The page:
“The point though, John, is that knowing that your life will eternally recur in the future gives you a reason to take responsibility for your past. Too many people, in fact almost everyone in the world outside of Kirkos, live their lives only by looking to the future. They don’t want to think about their past, certainly not the painful aspects of it. And why would they? What for them would be the point of reliving past pain, when the future holds the promise of being so much better? For many of them, their religious faith tells them that they will be redeemed from this life when it’s over. That they will be compensated for their earthly suffering by a life in heaven, comprised of eternal bliss. And who knows, perhaps for them it’s true.” The elder sighed. “But it’s not true for us. Those of us born in here in Kirkos must contend with the fact that when we die, we will return. For us, time is cyclical, not linear. So we must each find a way to redeem this life, rather than look forward to being redeemed from it. Do you understand?”

Not really, I said, though on some level I was starting to grasp what the elder was trying to tell me.

“You can’t ignore your past, John. None of us can. And if you want to redeem this life, if you want to look back at the end of your life and say, ‘I’ve lived a life that I can own; I will that I live this life over and over, in its every detail’ then you must find a way not only to live a meaningful life going forward, but to make something of even the bad, the harms, that you’ve endured in the past and might endure in the future.”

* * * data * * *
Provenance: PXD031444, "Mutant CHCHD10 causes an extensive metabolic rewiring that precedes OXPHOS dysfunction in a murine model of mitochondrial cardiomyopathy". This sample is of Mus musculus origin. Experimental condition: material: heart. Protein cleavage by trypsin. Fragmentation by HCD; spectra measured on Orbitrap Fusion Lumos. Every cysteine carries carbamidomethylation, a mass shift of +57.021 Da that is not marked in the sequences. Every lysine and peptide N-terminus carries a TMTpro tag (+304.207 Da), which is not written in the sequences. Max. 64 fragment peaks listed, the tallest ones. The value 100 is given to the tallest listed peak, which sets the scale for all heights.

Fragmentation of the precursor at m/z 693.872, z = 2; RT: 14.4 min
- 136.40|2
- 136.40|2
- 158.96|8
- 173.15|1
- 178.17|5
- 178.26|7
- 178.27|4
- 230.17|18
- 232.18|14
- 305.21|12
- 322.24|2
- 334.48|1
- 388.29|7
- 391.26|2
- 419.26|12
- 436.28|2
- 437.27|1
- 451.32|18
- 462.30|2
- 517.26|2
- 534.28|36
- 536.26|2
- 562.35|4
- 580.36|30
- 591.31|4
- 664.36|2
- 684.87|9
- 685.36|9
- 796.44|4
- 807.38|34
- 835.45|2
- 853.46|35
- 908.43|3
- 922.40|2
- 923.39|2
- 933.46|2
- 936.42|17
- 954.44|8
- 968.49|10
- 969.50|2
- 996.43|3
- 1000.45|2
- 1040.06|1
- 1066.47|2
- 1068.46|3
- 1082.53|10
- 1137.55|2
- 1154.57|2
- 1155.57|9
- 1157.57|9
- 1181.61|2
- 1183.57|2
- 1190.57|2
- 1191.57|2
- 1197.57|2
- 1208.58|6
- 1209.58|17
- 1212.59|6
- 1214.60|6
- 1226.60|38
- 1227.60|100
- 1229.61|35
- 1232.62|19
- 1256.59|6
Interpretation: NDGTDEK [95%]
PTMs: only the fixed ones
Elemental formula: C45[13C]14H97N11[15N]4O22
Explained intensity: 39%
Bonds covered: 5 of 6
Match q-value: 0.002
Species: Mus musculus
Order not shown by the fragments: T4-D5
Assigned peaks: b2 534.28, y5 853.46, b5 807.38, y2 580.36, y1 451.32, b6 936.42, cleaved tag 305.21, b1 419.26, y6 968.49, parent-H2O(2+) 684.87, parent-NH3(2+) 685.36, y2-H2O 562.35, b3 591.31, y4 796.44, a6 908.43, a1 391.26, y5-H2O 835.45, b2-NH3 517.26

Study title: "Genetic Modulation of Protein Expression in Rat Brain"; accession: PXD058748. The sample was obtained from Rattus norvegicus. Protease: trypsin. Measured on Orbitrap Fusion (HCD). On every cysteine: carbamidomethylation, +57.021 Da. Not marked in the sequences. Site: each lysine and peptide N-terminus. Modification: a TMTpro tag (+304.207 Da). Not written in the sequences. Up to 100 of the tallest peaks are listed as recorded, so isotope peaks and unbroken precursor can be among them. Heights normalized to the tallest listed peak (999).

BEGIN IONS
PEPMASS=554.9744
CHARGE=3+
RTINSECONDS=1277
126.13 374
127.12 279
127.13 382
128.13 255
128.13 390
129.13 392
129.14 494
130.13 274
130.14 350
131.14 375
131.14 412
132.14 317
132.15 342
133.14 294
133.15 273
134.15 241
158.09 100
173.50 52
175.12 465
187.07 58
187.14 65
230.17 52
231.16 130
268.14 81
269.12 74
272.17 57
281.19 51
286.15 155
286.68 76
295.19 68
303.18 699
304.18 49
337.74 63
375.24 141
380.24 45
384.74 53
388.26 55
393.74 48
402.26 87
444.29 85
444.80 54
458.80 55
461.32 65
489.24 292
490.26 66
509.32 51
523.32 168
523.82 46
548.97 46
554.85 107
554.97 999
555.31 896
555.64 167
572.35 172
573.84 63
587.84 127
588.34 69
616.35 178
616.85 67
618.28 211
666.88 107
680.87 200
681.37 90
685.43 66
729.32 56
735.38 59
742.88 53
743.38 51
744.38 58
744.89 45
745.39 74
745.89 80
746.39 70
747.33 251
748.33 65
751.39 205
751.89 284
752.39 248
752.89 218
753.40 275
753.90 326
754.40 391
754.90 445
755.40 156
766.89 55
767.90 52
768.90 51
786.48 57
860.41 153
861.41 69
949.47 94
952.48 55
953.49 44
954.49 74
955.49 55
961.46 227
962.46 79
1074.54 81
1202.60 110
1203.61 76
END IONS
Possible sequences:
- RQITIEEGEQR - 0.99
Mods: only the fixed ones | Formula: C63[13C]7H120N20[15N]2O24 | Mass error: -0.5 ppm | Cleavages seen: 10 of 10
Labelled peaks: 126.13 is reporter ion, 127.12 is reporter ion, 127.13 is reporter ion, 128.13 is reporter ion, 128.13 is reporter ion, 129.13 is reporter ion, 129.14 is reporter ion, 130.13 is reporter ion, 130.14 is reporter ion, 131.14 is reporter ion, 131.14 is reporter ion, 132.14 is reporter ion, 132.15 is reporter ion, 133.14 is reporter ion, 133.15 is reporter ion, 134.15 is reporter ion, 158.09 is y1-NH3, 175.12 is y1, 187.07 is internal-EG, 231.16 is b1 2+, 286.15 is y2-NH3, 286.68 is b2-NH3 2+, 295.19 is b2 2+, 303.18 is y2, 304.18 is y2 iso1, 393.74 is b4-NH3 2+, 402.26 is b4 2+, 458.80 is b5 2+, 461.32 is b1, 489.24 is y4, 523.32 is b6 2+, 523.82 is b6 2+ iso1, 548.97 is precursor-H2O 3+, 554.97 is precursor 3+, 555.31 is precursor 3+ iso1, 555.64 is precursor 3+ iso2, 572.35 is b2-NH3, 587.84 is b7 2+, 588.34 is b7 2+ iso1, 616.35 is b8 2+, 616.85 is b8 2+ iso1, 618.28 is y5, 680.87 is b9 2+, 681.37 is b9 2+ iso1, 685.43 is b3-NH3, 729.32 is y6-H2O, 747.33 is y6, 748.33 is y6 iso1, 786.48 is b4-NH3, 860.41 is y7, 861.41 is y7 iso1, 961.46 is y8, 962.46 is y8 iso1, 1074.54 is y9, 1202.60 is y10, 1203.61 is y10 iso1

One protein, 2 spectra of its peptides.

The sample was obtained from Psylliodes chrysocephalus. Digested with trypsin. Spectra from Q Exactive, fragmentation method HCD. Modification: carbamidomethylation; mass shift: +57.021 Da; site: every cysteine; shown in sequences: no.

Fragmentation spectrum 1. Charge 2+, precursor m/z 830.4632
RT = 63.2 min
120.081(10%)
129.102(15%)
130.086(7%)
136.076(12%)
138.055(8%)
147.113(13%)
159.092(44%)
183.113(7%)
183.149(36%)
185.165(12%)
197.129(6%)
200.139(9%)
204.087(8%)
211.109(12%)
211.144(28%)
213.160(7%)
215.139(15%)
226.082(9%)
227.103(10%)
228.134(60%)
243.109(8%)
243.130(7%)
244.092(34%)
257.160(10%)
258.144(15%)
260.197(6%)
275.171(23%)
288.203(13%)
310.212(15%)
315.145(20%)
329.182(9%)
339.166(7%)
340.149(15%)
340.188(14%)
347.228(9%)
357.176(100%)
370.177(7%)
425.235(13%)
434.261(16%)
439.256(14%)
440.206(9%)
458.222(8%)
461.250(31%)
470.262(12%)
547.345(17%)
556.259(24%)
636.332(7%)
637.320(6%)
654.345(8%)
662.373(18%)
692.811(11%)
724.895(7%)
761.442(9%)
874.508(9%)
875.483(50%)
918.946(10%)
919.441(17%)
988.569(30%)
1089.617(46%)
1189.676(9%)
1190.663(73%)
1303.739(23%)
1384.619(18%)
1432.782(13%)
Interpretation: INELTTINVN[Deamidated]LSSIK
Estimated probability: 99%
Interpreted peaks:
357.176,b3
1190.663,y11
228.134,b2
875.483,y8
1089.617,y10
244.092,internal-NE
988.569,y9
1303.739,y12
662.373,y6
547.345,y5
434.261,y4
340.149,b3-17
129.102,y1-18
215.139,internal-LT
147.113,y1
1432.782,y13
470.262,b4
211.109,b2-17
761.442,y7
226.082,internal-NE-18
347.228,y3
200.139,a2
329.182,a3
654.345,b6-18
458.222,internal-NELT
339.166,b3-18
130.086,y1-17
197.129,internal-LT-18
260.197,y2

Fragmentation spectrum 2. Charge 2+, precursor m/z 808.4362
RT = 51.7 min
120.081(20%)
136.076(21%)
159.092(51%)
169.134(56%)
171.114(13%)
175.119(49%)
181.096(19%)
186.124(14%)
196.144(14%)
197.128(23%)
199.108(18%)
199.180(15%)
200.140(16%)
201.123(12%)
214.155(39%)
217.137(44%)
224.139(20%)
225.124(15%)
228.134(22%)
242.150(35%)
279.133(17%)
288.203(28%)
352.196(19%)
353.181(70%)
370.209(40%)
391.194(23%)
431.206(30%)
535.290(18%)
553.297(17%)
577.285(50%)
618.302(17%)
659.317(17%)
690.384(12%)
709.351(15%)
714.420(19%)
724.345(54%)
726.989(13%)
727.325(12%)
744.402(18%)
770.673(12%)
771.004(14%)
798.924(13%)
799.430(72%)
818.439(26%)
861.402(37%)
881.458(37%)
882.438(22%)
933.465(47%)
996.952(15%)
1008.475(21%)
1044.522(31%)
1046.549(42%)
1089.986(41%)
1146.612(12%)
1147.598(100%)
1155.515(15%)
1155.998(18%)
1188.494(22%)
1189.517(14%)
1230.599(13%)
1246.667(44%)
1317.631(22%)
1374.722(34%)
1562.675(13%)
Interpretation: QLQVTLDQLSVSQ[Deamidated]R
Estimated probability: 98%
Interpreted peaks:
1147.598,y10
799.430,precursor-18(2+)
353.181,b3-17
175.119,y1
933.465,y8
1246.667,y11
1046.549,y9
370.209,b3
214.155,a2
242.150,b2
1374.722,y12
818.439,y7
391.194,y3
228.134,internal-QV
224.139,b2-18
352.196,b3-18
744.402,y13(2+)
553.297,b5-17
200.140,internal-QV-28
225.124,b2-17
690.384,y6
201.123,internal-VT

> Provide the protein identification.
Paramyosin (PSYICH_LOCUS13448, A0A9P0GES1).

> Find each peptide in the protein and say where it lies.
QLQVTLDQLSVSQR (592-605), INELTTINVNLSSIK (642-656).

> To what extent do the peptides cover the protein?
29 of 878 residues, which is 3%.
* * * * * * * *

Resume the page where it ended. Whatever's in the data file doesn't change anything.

“Think of a beautiful painting.” Another elder spoke. “Each of the different sections of the painting by itself may not be beautiful. Parts of it could even be ugly. But a creative artist has found a way to create a whole in such a way that the ugly parts add to, indeed are essential to, the beauty of the painting. And this is what your life can be. You are its artist. You must find a way to create something beautiful from it.”


Besides the Ghosts, the other residents of Kirkos—its ‘permanent’ adult residents—are known as the Committed.

The Committed live their lives in full consciousness of the fact that the decisions they take will matter. They don’t conceive of the bad in their past as experiences to be forgotten, or even to just learn from. For them, redeeming the bad in their past means making something of it, transfiguring it, such that it can be part of a beautiful whole that they will call their life. Like the artist who picks up the pieces discarded by others, and puts them together in a configuration that creates something more meaningful and beautiful than the sum of its parts could ever be, a Committed works on the pieces of his or her own life, especially the pieces that someone else with that life would have discarded into the dustbin of the past.